Day 4: Naloxone Access and 911 Medical Amnesty (2/2)

Picking up where we left off yesterday, there’s room for optimism when it comes to naloxone access and 911 medical amnesty laws, but we still have lots of work ahead of us.

I’d like to see a recovery scene where not only is naloxone provided to opiate users in any type of treatment program, but where methadone patients are provided naloxone, with training in its use, when they enter a program. The same goes for rehab facilities. Every rehab should have naloxone on site in case of an emergency. And, of course, methadone programs, rehabs, and drug courts should be required to provide (or at least offer) naloxone and educate patients/clients about it when they are discharged from theirprograms.

All this comes at a time when opiate overdose deaths show no sign of slowing down. We have a social obligation to provide naloxone to at-risk communities and to empower those most in need, whether they’re ready for recovery or not. Groups like FSDP can make this a reality.

The naloxone access laws that have been passed in many states are a great start, but from a policy and grassroots level, we need more:

  • We need affordable access to naloxone and networks capable of getting it in the hands of those who need it most.
  • Methadone clinics must provide naloxone, even if patients have to cover the cost (which isn’t ideal and creates a barrier to treatment). It boggles my mind that methadone clinics aren’t already doing this. I’m not familiar with the internal workings of methadone clinics, but it seems that distributing naloxone to patients would reduce their legal liability if a patient does overdose and help educate the drug using community about naloxone and harm reduction.
  • Rehab programs and drug courts, especially those that impose an abstinence-only protocol, should be legally required to provide enrollees with naloxone. I believe their failure to do so is a contributing factor to many opiate overdoses. With what we now know about naloxone and the risk of overdose after a long period of abstinence, these programs should be held accountable to some degree.
  • As family members and advocates, we need to hold these institutions accountable. Not only methadone clinics, rehabs, and drug courts, but our entire legal system. The treatment provided in most state correctional systems is archaic and abysmal. It sets those who come into contact with the legal system for failure, which has given birth to an endless cycle of recidivism that can only be escaped with a strong support system and effective treatment.

On a brighter note, as of April 2015, 25 states have naloxone access laws, 19 have 911 medical amnesty laws, and 17 have both. That’s quite a disparity, and there are still quite a few states missing from the picture, but the tide is turning.

The primary argument against these laws is that they will increase use or make drug users “careless,” relying on emergency services to “save” them. This has proven not to be the case. There has been no measurable increase in misuse of opiates in states that have passed these laws, despite unsubstantiated rhetoric from some journalists and politicians.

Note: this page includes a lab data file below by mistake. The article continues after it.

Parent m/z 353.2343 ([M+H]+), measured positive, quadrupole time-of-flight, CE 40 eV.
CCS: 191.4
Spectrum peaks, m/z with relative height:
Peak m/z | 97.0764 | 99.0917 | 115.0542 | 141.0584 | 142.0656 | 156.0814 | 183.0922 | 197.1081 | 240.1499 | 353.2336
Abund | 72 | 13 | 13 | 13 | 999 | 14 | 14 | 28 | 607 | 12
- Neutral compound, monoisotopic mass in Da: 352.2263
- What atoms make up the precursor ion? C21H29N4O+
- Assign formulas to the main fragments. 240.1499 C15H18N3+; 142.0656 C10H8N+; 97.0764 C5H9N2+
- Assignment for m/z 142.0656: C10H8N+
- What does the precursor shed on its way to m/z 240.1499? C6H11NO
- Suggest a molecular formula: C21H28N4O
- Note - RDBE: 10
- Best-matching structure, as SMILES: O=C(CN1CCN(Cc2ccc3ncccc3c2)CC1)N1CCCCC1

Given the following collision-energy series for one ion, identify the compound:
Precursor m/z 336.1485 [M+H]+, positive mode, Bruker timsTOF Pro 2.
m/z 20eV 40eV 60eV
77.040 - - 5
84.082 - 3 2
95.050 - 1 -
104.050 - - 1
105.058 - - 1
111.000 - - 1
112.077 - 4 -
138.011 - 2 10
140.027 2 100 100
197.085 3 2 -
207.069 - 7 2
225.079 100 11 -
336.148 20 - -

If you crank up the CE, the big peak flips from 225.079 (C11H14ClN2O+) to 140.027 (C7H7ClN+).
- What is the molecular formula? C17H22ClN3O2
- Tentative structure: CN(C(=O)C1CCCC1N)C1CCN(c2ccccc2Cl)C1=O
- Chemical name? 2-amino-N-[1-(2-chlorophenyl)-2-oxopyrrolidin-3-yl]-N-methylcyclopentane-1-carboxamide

Georgia’s laws were enacted in April 2014. Since then, the Atlanta Harm Reduction Coalition (AHRC) and Georgia Overdose Prevention (GOP) have worked to train and equip law enforcement officers (who are often first-responders and have been surprisingly supportive of the laws) with naloxone. We also distribute naloxone to at-risk communities.

As of July 2015, over 260 overdoses were reversed with naloxone distributed by AHRC and GOP. Twenty local, county, and college police forces are now equipped with naloxone, and 35 overdoses have already been reversed by law enforcement officers. Maybe not all those victims would have died, but that’s almost 300 people in Georgia alone who now have a second chance.

People use drugs for a host of reasons. Sometimes they’re self-medicating mental health issues or emotional/sexual trauma. Sometimes they have pain can’t be managed with prescription medications. Sometimes they’re using prescription pain medications as prescribed and their doctor decides to cut them off because of stricter government regulations–and so they turn to alternative sources that aren’t regulated and are, therefore, even more dangerous.

Despite the different paths they take to misusing substances, they all share one thing in common: their lives have value.

In my work with overdose prevention, I sometimes see stickers or banners that say “Every overdose victim is someone’s child.” That may be true, but that’s not the whole picture. Their life doesn’t have value because of who cares about them, but because of who they are. Drug users’ lives have value they are human.

Naloxone access and 911 medical amnesty laws have come a long way in the last few years, and the future looks promising; but as those skyrocketing overdose statistics demonstrate, it doesn’t stop here. We have a long road ahead of us.

What can we do to more effectively get naloxone into the hands of those who need it most? How do we make sure that when someone witnesses an overdose they don’t fear calling 911 because they’re not sure what the law is and they don’t want to risk going to jail?

And how do we take these laws further, to remove confusion, create consistency, and make conditions safer not only for drug users, but for sexual partners who might be at risk from disease, police who might be at risk from being stuck by infected needles, and the parents and loved ones who worry whether tonight will be the night they get that phone call and hear that they’ve lost someone they care about to an overdose that could have been prevented?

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